Discreet and process manufacturing difference

When implementing NAV in manufacturing companies, I’ve sometimes heard complaints that the type of manufacturing supported in NAV doesn’t fit the customer needs.

And sometimes that’s completely true. NAV supports discreet manufacturing, and it handles it pretty well. But the things do get bumpy when you venture into process manufacturing world.

Sometimes customers or even consultants don’t really understand why this happens. It’s simple: there is a big difference between process and discreet manufacturing, and to successfully implement NAV in these two fundamentally different environments you need to understand and appreciate these differences.

The biggest difference between these two distinct manufacturing universes is that results of discreet manufacturing can be easily reversed, while with process manufacturing there is no way to do it.

With discreet manufacturing you manufacture countable stuff that can (mostly) be disassembled into the parts it’s made of. A car, for example, is produced in pieces, and if you fancy, you can disassemble it and put it back on shelves as components that can be used to build another car tomorrow.

With process manufacturing you typically manufacture uncountable stuff that cannot possibly be disassembled back into components. You can’t unscramble scrambled eggs.

With discreet manufacturing we talk about bills of materials; in process manufacturing we have recipes. In discreet manufacturing we have operations that put the stuff together; in process manufacturing we have processes that change physical, chemical or mechanical properties of components.

I’ve worked on several projects in both discreet and process industries, and I’ll definitely dedicate one of my future posts to process manufacturing challenges with NAV implementations, and how to overcome them.

22 thoughts on “Discreet and process manufacturing difference”

  1. I have seen a couple of cases where the implementation has gone wrong because of this. The problem is further compounded if there are multiple output.

  2. I will be interested in knowing how you solve the trick. The basic problem I face is the maths formula which applies for cost between the main product, by product and scrap. I found no standard way to do but to use standard costing.

  3. Thanks Vjekoslav Babic ,

    really u are sharing lot of knowledge what u gained with your experience.

    really this is a very good topic.

    if u throw solution on this , it will be useful to many of us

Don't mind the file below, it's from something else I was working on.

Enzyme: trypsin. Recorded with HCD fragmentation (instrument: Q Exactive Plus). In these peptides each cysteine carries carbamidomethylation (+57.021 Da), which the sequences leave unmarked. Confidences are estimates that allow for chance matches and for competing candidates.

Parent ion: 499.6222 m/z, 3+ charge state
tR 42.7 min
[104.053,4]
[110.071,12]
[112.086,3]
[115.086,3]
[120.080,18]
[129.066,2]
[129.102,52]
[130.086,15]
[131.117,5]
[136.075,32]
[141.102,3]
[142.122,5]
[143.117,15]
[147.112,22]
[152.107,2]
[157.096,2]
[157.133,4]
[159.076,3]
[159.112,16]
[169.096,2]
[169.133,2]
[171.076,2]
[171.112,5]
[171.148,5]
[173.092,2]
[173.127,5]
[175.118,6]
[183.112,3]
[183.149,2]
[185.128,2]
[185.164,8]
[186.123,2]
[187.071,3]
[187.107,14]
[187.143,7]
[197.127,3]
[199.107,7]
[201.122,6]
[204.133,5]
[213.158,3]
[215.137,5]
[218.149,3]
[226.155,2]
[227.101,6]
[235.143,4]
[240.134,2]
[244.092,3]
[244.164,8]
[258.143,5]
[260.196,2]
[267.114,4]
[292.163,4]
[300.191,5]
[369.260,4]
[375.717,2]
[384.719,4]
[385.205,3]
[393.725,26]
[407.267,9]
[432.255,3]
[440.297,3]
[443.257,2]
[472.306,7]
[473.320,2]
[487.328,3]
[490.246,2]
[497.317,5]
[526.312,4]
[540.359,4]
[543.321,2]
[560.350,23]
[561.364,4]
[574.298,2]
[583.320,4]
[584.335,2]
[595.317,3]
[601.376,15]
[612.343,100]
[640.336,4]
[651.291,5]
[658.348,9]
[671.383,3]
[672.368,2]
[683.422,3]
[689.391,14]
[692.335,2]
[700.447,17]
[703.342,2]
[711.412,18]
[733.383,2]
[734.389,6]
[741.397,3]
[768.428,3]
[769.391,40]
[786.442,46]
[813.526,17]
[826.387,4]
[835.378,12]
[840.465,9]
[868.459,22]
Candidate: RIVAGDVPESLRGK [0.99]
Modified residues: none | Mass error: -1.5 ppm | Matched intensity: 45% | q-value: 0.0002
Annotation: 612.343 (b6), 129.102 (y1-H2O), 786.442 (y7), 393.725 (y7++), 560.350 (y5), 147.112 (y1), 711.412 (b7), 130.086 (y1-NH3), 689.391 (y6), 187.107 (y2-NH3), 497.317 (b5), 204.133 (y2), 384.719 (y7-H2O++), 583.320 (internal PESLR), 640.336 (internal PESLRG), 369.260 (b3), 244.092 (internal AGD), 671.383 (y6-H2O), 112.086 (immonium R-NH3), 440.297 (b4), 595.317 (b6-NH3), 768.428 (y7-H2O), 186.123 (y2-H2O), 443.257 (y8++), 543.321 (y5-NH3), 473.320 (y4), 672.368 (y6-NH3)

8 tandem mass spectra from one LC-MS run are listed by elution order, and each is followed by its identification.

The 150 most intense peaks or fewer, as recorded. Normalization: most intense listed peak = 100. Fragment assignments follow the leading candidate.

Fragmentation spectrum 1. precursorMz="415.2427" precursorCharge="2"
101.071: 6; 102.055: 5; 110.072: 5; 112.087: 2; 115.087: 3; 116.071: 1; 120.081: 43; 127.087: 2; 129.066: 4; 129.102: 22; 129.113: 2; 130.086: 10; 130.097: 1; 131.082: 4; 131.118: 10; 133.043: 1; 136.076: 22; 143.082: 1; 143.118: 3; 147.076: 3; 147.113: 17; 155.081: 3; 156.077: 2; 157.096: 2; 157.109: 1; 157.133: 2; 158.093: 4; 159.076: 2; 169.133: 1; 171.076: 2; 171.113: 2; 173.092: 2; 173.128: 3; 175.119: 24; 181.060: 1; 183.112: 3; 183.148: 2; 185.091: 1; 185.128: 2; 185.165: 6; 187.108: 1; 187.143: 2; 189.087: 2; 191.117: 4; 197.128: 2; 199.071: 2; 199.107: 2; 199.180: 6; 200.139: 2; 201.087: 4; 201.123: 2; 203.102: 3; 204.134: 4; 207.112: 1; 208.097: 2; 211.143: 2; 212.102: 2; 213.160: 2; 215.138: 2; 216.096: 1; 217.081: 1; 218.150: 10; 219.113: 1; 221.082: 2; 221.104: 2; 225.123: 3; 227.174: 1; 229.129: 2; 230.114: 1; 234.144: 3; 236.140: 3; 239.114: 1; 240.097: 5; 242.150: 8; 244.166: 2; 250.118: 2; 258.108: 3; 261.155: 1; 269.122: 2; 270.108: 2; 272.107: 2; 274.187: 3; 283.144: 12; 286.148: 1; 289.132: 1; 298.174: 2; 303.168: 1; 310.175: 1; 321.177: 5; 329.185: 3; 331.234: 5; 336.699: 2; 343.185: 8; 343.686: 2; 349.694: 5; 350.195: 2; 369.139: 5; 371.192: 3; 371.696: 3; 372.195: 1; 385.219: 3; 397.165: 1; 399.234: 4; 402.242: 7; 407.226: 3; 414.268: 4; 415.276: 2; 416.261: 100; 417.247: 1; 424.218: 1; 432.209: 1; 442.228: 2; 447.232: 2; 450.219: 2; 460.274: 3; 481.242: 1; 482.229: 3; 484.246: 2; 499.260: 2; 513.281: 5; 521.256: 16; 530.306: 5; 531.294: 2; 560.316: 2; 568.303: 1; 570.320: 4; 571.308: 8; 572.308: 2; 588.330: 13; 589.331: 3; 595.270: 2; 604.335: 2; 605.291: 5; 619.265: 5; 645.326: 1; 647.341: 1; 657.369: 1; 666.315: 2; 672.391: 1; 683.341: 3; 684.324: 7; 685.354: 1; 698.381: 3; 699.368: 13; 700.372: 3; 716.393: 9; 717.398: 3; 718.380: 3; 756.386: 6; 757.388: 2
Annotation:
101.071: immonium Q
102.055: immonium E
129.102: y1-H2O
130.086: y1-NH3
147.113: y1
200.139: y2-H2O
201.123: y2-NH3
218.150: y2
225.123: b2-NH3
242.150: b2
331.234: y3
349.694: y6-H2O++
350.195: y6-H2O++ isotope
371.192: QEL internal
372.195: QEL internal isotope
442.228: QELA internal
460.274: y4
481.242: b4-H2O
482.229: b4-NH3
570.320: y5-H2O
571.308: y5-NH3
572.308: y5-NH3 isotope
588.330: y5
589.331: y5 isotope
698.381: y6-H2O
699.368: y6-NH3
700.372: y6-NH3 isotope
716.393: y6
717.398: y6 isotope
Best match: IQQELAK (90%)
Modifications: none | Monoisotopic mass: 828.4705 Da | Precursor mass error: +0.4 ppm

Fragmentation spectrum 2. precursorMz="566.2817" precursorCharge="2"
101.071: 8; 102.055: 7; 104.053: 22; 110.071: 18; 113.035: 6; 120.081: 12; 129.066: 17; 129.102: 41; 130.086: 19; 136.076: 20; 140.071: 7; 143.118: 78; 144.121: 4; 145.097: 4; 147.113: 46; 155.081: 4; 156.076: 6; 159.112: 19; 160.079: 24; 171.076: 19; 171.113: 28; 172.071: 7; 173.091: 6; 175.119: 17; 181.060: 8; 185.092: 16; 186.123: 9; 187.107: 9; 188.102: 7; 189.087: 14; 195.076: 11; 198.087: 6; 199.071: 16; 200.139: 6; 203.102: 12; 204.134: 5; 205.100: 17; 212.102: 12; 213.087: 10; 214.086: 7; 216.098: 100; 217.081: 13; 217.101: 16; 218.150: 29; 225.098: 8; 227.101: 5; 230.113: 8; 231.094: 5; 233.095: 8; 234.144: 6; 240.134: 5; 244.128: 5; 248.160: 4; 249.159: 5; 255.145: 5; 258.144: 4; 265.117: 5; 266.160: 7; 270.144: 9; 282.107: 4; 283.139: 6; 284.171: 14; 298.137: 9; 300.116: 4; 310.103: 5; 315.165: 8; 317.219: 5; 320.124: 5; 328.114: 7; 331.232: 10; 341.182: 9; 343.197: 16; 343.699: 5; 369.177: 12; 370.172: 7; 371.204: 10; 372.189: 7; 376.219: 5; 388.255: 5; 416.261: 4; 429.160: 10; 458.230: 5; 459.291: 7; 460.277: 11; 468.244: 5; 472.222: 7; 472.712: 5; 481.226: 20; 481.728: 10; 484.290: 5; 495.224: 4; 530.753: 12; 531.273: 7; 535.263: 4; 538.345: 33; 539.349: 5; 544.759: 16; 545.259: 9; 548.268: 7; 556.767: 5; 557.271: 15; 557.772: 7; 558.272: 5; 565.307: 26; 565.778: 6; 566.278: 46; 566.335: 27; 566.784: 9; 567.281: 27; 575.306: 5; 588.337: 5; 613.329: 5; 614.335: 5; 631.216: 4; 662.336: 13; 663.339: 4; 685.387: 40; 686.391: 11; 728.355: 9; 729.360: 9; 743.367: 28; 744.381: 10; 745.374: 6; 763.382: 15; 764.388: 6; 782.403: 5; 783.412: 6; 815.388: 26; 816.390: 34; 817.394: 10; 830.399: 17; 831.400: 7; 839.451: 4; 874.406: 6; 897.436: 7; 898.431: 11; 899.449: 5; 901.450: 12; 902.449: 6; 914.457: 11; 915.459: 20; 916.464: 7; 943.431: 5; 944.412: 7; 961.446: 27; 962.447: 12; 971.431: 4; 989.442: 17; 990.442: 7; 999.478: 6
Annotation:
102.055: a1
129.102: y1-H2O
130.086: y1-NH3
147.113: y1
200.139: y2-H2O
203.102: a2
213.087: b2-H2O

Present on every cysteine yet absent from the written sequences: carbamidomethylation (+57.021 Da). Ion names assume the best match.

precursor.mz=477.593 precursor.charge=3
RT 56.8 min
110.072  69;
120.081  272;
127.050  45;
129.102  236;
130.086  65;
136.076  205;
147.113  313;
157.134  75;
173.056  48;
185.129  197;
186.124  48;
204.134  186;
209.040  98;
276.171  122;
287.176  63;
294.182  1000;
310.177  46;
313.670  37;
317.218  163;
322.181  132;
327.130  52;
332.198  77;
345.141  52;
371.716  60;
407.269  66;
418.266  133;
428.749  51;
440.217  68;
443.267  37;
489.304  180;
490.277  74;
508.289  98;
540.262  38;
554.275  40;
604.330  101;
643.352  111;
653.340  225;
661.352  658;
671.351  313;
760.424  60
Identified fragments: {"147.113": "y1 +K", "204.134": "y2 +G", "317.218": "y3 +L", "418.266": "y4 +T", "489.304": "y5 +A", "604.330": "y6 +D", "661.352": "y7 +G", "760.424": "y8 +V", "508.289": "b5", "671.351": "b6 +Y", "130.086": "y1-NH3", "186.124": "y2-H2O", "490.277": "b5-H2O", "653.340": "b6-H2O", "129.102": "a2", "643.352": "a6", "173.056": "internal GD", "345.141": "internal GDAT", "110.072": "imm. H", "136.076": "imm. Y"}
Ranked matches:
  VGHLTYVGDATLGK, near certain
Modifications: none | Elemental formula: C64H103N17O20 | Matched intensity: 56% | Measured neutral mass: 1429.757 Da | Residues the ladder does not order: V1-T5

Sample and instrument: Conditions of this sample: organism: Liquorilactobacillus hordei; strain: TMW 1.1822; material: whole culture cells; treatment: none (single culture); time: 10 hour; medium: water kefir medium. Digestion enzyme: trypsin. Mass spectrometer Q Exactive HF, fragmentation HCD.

4. Thank you for dealing with this topic. I went from being controller in a process manufacturing company to NAV implementer and found it difficult to use this basically discreet manufacturing tool in a process environment. Multiple outputs in terms of cut lengths, highly variable scrap, particularly in the startup process were just some of the things in my old industry of plastic extrusion. Even the inputs could vary in chemical composition, which affects material needed to produce a given output.

    I look forward to your next post on the subject.

    1. @Steve B: yes, you’ve named some of the more difficult areas of process manufacturing which can’t really be addressed with discrete manufacturing tools. What you mention here is true about most of process industry verticals I worked with. I’ll try to give some useful insight in how to address those issues.

  5. @Vjekoslav Babic , First of all thank you for these wonderful post.I would like to request you to please share more on the difference between process and discrete manufacturing and how to implement the same scenario in nav 2009.Thanks in advance.

  6. i am eagerly waiting for this wonderful solution , to solve my problems in process manufacturing

    1. @Veeru: thanks for the comment and welcome! Industrial Equipment Manufacturing is the process of manufacturing equipment (machines, etc.) for other manufacturers. So, you have a huge printing machine, which is industrial equipment, which is manufactured somewhere – this is the industrial equipment manufacturing. It’s a usually a combination of process and discreet manufacturing, and is very complex because most of the industrial equipment is custom-designed, making the manufacturing true project management.

  7. atleast when can i expect the solution about this, because everybody expecting the next topic willbe this , but………

    1. @fresher: Sorry, I don’t know exactly when. I am currently fully occupied with a project, and I have little time to spend on the blog, but it is one of the topics on top of my to-do list so you can expect it soon.

  8. Thanks ,

    i didnot make any comment, just i am very curiosity to know that secret and solution,i heard manufacturing is waste subject , i try to know that process , the example what you already explained in the blog and the reply what you have given is proving that it will take time to write about that one in detail.

    so i am requesting & expecting that the next topic will be on this.

  9. Hi, it has being a long time since your last reply on August 2010, although you pointed to NAV now that process manufacturing has become a standard part of AX 2012 I think many people like me 🙂 will be eager to finally see “the process manufacturing” topic.
    Thanks a lot for this light anyway!!!

    1. @Hector: I may still write about process manufacturing, but whatever I do, I won’t be blogging about AX 2012. I don’t know much about AX, certainly not enough to blog about it, and for the time being, I’ll probably keep it that way. I hope you’ll still keep reading my blog 😉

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